Because now students are doing most, if not all, of their learning from home, collaborative work is more important than ever. In general, the social interaction and education that students get from school in general is critical. That said, collaboratively focused models like a flipped classroom are so important in ensuring that this interaction persists throughout an online learning environment. 

Teachers at WESS are already using flipped classrooms in our virtual spaces in order to make online learning the best experience that it can be for as many students as possible. One example of such is Wendy, our highschool Geometry and Pre-Calc teacher. Through her take on a flipped classroom model, Wendy has been able to offer students in each of her Pre-Calc classes the option of taking one of two different courses (Statistics and Pre-Calc) within the same classroom space. 

After finding out that statistics wouldn’t be offered as its own course, Wendy said, “I had to alter where my thoughts were with the Pre-Calc class. I knew I had students that didn’t want to be in there, students who were at a perfect level for Pre-Calc and then I knew  had students that really were ready for the challenge of moving even ahead of Pre-Calc.” On top of that, “the way that we’re doing it with the flipped classroom and with Khan academy, people can almost move at their own pace, so everybody is getting challenged all the time no matter which option they choose.”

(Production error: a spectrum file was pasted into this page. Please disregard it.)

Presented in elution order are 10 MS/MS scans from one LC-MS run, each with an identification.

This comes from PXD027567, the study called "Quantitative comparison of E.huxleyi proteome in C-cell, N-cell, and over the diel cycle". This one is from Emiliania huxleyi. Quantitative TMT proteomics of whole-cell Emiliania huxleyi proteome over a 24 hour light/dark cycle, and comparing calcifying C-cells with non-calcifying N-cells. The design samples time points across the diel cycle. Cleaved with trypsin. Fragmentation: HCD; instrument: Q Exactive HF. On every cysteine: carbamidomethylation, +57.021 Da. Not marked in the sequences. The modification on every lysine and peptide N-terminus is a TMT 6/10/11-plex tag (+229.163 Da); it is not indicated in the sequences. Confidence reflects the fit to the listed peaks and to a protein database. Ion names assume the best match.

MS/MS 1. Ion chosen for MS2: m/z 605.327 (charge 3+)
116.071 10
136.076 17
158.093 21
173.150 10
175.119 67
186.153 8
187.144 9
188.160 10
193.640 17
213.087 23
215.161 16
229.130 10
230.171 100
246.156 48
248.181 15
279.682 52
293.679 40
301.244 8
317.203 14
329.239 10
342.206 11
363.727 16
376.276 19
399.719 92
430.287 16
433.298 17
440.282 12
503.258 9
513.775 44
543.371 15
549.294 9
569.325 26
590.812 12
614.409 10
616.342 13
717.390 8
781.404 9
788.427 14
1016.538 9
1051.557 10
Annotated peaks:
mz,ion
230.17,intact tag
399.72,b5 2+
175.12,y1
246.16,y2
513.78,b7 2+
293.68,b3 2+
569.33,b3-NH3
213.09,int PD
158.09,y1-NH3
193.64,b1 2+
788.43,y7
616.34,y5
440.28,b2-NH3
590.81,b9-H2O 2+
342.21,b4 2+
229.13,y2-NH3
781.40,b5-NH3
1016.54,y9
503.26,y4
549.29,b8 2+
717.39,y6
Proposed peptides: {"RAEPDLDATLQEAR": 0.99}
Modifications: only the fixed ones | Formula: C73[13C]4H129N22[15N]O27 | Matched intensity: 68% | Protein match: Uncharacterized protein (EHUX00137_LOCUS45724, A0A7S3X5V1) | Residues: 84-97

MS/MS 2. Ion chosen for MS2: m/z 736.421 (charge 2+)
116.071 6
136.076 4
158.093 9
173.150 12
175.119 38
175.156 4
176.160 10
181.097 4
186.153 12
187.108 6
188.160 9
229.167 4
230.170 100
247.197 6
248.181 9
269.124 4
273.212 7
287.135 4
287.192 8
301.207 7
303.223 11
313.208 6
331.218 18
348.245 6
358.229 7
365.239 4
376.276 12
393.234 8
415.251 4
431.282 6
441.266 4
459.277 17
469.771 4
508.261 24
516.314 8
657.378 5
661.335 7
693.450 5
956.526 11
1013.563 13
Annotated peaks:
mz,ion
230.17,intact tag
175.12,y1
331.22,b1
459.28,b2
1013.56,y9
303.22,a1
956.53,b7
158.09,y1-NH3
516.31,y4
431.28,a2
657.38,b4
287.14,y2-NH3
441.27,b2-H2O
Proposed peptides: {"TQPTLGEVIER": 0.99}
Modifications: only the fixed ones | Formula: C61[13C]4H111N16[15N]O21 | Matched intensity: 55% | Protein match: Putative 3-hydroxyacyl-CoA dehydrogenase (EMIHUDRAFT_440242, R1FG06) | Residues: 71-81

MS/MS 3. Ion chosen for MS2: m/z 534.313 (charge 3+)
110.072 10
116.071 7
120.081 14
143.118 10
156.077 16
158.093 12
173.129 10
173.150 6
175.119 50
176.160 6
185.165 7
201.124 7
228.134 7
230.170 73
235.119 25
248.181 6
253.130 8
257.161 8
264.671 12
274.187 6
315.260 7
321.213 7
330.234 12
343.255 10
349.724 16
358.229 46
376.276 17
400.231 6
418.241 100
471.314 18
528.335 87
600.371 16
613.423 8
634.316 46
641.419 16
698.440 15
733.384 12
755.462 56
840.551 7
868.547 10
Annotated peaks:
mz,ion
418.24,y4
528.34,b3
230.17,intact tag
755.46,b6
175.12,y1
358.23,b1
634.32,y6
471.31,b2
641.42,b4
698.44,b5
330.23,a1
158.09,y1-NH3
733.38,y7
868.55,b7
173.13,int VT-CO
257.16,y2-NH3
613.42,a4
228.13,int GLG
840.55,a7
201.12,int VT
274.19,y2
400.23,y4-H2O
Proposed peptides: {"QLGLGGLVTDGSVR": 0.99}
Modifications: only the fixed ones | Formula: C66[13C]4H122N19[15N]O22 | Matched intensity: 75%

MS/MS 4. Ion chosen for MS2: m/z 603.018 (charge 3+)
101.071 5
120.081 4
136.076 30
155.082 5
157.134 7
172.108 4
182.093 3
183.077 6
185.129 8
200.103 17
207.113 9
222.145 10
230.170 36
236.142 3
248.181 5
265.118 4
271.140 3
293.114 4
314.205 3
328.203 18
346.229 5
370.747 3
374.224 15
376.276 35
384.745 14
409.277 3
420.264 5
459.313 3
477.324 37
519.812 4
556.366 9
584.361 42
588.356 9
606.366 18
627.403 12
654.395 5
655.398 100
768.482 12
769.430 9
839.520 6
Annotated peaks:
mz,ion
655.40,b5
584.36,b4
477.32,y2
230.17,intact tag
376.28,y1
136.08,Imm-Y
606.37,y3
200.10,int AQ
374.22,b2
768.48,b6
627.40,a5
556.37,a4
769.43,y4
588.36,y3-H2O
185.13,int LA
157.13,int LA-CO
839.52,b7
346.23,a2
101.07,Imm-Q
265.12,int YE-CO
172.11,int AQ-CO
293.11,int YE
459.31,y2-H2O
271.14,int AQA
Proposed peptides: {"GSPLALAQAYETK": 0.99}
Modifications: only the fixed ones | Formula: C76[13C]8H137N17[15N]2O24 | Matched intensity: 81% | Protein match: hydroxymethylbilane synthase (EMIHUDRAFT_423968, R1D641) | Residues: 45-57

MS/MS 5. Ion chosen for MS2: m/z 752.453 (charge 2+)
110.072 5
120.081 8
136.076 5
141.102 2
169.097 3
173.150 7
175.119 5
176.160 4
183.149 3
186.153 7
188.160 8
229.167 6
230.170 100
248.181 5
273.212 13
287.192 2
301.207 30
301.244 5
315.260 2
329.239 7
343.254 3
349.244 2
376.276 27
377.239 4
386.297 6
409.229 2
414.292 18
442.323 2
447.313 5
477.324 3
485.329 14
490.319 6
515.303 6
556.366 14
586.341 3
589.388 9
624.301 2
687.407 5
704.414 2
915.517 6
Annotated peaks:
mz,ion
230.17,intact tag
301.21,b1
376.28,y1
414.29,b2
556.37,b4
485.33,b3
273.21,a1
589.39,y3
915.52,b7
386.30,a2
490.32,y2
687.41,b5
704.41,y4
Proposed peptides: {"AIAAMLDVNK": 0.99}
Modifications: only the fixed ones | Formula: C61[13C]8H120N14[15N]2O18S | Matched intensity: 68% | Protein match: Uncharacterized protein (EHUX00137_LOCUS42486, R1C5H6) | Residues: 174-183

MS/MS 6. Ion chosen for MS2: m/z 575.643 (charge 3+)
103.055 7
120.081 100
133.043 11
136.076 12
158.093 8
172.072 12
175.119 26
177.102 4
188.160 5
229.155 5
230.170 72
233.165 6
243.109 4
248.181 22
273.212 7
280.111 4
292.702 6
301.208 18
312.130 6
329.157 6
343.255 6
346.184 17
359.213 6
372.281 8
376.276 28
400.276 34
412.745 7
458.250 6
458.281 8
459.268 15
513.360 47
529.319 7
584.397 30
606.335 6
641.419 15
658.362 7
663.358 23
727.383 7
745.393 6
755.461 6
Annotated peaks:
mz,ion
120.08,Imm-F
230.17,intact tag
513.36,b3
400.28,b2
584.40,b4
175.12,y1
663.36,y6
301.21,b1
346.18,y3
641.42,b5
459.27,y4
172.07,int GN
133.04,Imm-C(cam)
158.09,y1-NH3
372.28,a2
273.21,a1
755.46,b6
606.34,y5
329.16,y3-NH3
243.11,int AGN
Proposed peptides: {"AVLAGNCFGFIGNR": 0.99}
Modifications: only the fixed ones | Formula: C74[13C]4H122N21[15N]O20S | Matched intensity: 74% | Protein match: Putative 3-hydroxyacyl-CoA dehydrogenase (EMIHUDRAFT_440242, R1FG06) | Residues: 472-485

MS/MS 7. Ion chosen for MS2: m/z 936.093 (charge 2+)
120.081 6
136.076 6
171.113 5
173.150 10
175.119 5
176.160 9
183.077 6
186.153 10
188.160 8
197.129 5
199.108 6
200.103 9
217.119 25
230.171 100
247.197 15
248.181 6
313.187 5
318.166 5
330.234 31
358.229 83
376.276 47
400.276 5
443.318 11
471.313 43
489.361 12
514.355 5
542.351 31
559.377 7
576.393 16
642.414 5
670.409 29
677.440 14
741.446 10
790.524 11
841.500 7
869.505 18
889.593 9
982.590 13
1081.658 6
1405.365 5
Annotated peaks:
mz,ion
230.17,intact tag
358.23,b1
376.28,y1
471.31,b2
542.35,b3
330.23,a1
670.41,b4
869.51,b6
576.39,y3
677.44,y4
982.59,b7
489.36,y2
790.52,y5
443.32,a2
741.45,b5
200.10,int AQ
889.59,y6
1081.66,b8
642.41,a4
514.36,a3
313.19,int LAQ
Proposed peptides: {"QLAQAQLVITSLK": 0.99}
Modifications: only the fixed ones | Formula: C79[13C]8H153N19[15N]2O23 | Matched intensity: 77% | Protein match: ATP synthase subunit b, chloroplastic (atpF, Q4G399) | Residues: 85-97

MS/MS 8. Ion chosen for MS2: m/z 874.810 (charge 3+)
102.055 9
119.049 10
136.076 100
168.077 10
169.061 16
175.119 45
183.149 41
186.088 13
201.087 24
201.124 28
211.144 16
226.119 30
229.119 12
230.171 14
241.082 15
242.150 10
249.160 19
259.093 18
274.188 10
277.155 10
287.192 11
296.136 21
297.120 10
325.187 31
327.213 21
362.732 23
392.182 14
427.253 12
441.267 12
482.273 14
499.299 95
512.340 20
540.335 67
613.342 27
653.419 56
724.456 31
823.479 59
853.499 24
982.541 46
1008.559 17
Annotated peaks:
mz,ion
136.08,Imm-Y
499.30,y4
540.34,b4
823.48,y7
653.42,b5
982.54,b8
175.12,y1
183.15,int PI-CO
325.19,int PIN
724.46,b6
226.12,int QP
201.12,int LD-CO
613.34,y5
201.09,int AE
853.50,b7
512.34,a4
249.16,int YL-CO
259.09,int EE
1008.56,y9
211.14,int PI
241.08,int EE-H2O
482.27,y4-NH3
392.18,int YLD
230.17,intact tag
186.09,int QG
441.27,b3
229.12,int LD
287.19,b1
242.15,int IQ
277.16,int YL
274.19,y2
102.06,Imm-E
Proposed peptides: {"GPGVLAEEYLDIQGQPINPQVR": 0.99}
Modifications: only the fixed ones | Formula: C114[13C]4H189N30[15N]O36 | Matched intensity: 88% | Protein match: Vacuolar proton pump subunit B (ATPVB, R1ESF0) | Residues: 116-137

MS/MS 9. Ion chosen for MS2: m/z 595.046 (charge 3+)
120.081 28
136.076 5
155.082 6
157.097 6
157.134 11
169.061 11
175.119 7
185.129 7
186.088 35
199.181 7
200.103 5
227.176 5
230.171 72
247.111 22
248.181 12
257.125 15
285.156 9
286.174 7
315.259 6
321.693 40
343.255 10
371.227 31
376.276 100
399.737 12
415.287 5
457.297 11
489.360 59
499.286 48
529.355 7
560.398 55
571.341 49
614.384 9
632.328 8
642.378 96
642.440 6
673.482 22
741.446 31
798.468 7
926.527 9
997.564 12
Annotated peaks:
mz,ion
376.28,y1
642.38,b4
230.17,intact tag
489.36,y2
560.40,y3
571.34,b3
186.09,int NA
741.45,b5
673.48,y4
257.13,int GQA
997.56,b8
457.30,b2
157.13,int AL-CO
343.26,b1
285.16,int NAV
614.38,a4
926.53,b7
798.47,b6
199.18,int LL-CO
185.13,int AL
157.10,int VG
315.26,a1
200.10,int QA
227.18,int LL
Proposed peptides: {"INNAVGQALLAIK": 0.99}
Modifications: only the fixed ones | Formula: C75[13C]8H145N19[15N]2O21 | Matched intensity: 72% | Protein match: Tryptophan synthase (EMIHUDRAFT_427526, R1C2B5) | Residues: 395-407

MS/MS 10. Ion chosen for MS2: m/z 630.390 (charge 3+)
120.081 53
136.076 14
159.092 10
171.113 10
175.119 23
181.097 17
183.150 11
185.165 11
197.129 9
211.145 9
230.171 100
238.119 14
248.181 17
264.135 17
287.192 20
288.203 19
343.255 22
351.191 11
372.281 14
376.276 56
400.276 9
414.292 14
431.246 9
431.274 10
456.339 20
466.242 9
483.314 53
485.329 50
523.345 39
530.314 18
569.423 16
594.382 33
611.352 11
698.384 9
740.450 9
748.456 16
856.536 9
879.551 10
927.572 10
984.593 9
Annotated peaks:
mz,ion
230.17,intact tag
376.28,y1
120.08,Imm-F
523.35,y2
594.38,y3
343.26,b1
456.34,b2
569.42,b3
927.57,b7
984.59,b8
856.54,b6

All of this said, flipped classrooms can be hard to engage in for students. Travis, our AP Chemistry teacher, described it as “productive struggle.”

“In class,” he explained, “it’s very easy to know that the lifeguard is there. Like in class you’re going from the shallow to the deep end of the pool and you’re learning how to swim, but you have that life guard there on duty which is the teacher, but when you’re doing flipped classroom, they’re not there. I think a lot of students think they’re drowning, when in actuality they’re not even in the deep end, they’re in the shallow end and they just have to sort of paddle around.”

So, while flipped classrooms can present some difficulties as students try to grapple independently with new concepts, it’s definitely worth a try. And using flipped classrooms doesn’t necessarily mean that it’s in use 100% of the time. There are definitely ways to mix and match flipped classrooms with traditional learning to create the best space possible. That said, a flipped classroom space maximizes the amount of time where students can engage collaboratively with their peers, and engage in active learning, which is more important now than ever, and it’s definitely worth a shot this year.